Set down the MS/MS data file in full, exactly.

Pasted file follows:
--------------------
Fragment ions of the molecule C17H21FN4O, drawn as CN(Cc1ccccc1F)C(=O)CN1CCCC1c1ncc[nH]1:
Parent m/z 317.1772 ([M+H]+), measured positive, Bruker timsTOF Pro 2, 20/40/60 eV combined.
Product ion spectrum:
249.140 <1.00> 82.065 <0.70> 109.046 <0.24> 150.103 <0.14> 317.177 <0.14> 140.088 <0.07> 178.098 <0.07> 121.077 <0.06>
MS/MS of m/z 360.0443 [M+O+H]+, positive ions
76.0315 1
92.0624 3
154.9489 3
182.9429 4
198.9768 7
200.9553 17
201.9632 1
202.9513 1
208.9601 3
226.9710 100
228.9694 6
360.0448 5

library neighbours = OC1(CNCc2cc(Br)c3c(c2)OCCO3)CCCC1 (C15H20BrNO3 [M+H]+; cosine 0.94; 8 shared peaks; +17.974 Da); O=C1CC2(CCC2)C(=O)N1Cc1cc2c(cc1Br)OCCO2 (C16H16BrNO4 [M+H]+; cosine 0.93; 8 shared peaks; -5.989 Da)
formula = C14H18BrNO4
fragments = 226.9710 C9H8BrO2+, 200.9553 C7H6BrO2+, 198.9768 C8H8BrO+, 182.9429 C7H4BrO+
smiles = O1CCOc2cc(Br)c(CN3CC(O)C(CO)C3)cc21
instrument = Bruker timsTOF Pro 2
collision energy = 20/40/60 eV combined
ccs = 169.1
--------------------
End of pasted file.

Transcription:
Fragment ions of the molecule C17H21FN4O, drawn as CN(Cc1ccccc1F)C(=O)CN1CCCC1c1ncc[nH]1:
Parent m/z 317.1772 ([M+H]+), measured positive, Bruker timsTOF Pro 2, 20/40/60 eV combined.
Product ion spectrum:
249.140 <1.00> 82.065 <0.70> 109.046 <0.24> 150.103 <0.14> 317.177 <0.14> 140.088 <0.07> 178.098 <0.07> 121.077 <0.06>
MS/MS of m/z 360.0443 [M+O+H]+, positive ions
76.0315 1
92.0624 3
154.9489 3
182.9429 4
198.9768 7
200.9553 17
201.9632 1
202.9513 1
208.9601 3
226.9710 100
228.9694 6
360.0448 5

library neighbours = OC1(CNCc2cc(Br)c3c(c2)OCCO3)CCCC1 (C15H20BrNO3 [M+H]+; cosine 0.94; 8 shared peaks; +17.974 Da); O=C1CC2(CCC2)C(=O)N1Cc1cc2c(cc1Br)OCCO2 (C16H16BrNO4 [M+H]+; cosine 0.93; 8 shared peaks; -5.989 Da)
formula = C14H18BrNO4
fragments = 226.9710 C9H8BrO2+, 200.9553 C7H6BrO2+, 198.9768 C8H8BrO+, 182.9429 C7H4BrO+
smiles = O1CCOc2cc(Br)c(CN3CC(O)C(CO)C3)cc21
instrument = Bruker timsTOF Pro 2
collision energy = 20/40/60 eV combined
ccs = 169.1